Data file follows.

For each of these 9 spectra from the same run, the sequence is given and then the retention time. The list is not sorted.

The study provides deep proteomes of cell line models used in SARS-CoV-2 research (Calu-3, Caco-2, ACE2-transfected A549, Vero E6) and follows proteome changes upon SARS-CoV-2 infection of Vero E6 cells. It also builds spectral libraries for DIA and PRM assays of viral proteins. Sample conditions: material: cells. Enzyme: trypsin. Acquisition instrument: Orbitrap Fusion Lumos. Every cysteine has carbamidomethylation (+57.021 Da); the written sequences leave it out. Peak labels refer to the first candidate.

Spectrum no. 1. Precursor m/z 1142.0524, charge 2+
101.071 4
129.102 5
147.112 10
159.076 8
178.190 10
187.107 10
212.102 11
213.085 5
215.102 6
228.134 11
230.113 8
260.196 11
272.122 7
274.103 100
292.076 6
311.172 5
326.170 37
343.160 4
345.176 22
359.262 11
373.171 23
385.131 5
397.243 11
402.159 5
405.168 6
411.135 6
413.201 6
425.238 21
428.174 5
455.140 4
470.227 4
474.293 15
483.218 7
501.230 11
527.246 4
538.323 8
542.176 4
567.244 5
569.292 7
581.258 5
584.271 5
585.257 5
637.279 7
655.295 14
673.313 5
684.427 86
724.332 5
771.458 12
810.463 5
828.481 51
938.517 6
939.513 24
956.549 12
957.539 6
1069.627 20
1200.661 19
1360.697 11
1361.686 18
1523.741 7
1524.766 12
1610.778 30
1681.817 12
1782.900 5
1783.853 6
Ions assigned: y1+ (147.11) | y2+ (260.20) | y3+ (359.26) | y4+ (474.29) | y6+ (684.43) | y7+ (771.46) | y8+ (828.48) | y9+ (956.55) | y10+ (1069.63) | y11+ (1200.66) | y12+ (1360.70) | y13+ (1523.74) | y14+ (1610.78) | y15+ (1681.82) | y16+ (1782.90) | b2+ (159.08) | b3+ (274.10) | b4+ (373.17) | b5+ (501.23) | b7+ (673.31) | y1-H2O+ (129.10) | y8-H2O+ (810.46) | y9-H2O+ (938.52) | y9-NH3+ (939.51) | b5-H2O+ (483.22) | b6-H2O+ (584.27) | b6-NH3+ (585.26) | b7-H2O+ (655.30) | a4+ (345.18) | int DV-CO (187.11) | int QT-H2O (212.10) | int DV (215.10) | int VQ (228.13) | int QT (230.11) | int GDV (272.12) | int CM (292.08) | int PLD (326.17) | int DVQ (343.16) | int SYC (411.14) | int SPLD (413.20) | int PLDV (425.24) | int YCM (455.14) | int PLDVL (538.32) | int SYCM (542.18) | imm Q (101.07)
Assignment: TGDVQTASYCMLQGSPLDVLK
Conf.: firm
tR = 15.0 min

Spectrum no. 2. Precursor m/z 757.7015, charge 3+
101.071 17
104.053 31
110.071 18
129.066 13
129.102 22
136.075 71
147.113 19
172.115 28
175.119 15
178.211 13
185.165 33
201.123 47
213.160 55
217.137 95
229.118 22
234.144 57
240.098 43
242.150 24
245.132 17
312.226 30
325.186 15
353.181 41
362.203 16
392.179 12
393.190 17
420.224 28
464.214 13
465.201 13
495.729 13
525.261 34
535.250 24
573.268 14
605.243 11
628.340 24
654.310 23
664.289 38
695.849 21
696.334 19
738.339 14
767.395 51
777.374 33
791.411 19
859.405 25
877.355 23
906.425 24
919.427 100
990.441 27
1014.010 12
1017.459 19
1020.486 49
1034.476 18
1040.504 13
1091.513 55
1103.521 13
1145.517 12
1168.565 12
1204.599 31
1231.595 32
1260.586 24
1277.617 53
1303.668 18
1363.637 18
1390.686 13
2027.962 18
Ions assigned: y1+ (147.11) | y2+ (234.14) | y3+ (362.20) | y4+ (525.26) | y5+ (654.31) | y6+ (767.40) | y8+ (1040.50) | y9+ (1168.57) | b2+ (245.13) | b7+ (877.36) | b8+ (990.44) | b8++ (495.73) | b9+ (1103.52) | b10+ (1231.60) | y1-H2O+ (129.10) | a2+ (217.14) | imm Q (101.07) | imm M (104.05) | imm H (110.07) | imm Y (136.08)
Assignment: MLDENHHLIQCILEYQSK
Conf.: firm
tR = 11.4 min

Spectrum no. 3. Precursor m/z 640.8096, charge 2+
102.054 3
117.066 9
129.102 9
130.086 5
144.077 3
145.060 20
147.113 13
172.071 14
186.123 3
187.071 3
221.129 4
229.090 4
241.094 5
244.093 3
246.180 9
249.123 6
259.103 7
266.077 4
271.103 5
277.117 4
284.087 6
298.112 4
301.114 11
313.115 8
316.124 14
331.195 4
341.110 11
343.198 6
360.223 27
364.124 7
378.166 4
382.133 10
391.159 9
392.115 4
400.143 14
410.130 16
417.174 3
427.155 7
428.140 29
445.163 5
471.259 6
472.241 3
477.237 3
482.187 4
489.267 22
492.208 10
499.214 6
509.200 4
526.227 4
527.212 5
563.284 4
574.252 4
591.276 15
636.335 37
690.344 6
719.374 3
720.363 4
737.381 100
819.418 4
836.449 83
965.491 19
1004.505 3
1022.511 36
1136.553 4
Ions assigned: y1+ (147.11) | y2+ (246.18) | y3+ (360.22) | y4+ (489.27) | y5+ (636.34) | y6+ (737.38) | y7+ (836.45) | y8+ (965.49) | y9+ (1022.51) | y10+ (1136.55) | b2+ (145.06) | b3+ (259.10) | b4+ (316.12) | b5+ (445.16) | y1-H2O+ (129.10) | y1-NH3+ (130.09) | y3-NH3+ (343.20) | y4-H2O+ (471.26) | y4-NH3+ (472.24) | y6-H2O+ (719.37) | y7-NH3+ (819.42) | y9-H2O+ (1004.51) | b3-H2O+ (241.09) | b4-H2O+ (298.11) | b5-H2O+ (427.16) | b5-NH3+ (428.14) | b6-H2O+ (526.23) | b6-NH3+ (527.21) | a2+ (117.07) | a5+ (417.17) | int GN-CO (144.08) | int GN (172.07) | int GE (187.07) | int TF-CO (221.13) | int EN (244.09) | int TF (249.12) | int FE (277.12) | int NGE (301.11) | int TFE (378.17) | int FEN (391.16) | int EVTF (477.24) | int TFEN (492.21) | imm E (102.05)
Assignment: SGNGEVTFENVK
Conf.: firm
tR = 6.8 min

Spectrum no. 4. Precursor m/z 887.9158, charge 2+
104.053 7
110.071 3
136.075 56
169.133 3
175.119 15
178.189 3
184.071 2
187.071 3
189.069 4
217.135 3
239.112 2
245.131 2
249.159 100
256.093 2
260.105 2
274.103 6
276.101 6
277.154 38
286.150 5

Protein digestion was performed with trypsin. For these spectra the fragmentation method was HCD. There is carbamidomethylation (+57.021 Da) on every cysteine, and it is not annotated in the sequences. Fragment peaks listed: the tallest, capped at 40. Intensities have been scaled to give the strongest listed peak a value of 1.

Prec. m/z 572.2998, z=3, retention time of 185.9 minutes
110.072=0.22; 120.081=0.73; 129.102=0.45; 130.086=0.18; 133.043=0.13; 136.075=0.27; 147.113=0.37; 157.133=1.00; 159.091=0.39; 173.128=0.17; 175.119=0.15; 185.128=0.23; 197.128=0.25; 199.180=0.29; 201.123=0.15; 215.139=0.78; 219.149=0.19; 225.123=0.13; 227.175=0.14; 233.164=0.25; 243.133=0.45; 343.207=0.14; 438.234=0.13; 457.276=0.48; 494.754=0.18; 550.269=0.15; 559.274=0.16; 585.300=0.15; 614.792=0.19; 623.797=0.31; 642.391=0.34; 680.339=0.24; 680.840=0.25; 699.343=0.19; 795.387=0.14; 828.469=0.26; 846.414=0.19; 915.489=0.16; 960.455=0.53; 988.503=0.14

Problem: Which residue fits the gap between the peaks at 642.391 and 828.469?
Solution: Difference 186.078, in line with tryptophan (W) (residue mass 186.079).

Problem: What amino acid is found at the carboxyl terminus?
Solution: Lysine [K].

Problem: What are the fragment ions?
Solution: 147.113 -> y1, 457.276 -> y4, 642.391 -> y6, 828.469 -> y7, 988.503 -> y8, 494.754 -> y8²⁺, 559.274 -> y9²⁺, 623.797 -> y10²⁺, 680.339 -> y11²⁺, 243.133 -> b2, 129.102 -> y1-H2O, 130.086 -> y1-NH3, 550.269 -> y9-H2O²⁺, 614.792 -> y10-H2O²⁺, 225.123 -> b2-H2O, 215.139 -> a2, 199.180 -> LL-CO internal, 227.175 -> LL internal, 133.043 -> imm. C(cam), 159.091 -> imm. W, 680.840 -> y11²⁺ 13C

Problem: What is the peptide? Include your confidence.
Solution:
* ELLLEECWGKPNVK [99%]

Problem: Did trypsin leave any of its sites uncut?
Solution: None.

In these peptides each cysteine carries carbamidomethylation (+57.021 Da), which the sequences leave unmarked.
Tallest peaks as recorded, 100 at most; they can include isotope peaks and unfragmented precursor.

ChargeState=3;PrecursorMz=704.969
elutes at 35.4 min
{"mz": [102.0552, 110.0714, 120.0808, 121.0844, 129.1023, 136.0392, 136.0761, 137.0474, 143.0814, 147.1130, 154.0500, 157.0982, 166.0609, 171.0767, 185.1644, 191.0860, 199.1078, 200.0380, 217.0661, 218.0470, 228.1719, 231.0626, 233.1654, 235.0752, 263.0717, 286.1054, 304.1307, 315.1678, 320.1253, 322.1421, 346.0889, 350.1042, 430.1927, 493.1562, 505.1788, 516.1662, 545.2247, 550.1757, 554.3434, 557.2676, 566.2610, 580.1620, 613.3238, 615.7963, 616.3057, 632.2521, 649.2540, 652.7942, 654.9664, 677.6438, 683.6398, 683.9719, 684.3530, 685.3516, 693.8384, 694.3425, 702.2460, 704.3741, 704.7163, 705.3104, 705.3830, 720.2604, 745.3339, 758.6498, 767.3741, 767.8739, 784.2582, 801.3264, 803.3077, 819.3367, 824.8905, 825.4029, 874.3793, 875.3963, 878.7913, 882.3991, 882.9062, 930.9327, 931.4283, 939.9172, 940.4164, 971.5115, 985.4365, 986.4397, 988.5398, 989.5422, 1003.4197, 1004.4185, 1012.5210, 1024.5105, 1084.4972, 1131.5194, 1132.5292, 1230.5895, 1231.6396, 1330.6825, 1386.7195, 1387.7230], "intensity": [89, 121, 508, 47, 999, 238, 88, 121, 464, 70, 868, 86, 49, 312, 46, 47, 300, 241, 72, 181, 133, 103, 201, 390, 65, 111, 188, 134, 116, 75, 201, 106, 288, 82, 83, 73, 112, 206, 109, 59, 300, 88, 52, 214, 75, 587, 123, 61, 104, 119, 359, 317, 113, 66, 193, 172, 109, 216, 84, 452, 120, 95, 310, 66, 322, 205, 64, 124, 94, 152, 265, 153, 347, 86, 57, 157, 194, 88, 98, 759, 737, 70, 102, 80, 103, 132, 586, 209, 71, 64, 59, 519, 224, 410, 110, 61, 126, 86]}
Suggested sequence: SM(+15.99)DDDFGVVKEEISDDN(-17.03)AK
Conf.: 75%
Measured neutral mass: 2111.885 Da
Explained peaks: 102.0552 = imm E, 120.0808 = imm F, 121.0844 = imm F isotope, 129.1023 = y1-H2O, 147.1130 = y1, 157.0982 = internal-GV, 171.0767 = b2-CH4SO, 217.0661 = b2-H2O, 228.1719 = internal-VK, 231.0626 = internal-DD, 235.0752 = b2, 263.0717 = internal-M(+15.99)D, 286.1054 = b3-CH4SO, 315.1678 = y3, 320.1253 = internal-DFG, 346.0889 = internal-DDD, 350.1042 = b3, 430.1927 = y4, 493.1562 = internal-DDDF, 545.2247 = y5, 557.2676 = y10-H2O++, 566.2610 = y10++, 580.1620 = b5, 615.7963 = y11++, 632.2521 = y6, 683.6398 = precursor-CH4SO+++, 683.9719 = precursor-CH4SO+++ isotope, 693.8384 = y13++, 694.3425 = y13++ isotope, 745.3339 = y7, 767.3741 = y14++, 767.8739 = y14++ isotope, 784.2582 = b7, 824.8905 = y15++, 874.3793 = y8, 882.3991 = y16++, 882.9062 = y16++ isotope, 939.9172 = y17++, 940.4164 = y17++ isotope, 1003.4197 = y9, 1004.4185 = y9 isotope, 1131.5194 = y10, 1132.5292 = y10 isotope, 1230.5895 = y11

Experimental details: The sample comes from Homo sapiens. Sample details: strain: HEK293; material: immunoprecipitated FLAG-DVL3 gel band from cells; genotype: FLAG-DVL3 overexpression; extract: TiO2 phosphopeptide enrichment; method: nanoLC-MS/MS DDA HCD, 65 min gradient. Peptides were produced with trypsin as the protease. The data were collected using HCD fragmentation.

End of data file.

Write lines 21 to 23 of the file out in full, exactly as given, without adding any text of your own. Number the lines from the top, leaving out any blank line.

343.160 4
345.176 22
359.262 11